Deciduous forests are filled with trees that lose their leaves as the Autumn season rolls around. The trees stay bare through the cold months and then grow new leaves as Spring arrives. Although these forests aren’t the largest biome on the planet, deciduous forests can be found from China to Europe and everywhere in-between from East to West. Here are even more interesting facts about this colorful forests to consider too.
1. The Seasons Are Regular
Most deciduous forests get to see 4 seasons each year and each season typically lasts about 3 months. Certain regional discrepancies can change how the seasons manifest themselves in this zone. Coastal forests, for example, tend to receive more rainfall and a more temperate climate that reduces the seasonal changes.
2. The Animals Camouflage
Almost all of the animals of the deciduous forest utilize some form of camouflage for protection. Insects might look like tree branches, leaves, or other natural components of the forest. Ground animals will be colored like the soil so that they are more difficult to see. This allows them all to hunt more effectively or escape a predator.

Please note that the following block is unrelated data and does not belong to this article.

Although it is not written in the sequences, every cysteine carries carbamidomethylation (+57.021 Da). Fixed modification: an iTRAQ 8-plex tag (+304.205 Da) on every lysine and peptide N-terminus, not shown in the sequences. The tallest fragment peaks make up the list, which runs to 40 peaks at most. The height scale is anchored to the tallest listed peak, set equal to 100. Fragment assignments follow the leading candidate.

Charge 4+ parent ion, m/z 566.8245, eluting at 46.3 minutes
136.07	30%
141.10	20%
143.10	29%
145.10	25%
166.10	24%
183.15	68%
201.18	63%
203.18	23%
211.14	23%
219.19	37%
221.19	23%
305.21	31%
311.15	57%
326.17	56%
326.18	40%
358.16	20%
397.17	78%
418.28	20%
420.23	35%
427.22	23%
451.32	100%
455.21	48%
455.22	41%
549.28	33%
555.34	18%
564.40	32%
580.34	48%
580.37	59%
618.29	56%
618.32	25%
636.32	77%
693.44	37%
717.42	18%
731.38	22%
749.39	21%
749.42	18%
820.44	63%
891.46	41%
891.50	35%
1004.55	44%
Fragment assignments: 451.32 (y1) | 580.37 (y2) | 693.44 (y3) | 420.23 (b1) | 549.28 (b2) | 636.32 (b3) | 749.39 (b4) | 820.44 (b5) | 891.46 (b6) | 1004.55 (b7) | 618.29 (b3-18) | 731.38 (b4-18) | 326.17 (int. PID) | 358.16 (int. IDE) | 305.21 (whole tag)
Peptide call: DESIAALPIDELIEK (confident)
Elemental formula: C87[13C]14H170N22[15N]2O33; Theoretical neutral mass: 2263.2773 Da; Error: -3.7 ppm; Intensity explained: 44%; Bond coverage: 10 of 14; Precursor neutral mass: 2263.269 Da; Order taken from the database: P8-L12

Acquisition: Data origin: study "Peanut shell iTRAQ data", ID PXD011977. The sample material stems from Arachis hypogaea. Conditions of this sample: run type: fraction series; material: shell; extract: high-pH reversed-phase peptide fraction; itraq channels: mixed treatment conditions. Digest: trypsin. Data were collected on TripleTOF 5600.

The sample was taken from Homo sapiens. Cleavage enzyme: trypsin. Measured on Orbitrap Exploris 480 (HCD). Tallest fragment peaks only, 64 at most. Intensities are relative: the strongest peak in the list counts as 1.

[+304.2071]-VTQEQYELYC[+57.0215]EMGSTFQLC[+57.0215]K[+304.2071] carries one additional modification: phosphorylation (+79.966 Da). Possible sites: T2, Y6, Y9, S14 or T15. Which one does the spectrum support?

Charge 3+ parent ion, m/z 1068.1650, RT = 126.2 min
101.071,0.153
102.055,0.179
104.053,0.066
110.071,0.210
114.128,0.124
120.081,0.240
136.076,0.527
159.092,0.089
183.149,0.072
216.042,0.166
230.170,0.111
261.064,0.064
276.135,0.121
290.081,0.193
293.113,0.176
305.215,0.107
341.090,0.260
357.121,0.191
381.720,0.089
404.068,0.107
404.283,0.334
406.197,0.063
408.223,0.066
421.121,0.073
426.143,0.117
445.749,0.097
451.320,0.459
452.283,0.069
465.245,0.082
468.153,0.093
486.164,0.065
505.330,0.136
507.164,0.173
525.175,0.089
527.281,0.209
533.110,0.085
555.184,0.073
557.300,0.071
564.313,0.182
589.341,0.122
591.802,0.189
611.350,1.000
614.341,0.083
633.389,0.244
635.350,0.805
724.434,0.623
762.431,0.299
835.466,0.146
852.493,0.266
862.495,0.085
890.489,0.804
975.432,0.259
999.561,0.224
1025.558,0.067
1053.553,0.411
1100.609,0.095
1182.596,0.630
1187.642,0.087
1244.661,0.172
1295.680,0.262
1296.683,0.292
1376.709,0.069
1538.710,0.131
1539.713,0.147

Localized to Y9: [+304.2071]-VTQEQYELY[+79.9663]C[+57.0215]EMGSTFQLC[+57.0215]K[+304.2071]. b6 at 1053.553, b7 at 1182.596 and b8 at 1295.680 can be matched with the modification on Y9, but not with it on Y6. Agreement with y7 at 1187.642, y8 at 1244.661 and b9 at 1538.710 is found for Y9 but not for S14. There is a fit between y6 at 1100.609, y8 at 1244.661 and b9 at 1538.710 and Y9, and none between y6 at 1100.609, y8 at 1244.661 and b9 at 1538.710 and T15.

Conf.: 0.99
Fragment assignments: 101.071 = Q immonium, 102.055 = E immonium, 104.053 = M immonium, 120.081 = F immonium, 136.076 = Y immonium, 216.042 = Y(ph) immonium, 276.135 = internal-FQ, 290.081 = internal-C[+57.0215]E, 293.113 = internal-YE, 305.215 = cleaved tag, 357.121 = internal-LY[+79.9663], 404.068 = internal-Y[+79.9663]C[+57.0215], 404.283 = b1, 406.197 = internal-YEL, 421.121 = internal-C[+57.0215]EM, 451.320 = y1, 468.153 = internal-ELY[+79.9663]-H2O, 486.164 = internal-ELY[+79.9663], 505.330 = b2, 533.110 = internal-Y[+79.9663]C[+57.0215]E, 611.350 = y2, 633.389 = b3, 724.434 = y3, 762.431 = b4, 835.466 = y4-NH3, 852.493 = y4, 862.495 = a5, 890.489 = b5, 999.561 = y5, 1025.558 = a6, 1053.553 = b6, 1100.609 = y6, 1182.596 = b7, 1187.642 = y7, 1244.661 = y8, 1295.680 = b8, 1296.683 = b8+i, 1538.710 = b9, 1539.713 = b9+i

3. Lay Some Eggs
Most of the insects of the deciduous forest are unable to survive the changing seasons. When temperatures begin to get colder, the insects will lay eggs before dying. When Spring rolls around, their children will hatch and resume the cycle of life.
4. That’s a Sticky Thought
Many of the trees that can be found in this biome contain sap. The sap is used to help protect the roots of the tree from freezing if temperatures drop far enough down to create cold conditions. Then that sap can be tapped after the cold months end to make some amazing syrup!
5. Rain Rain, Go Away
The only biome that receives more precipitation every year than the deciduous forest are the rainforests. The extra rain creates the perfect climate for growing. With a growing season that is about 6 months every year, the consistent wetness and warm end of Summer months can create lots of fruits and vegetables to enjoy.
6. No More Food
Trees in this forest biome change colors every season because they stop producing chlorophyll. It is part of the winterization process. More resources can go toward insulation and survival and the cycle of life starts over when it begins to warm up.
The deciduous forest is one of the most colorful biomes on the planet today. Filled with wildlife and adventure, the changing seasons create a level of adaptability that makes this part of the planet truly unique.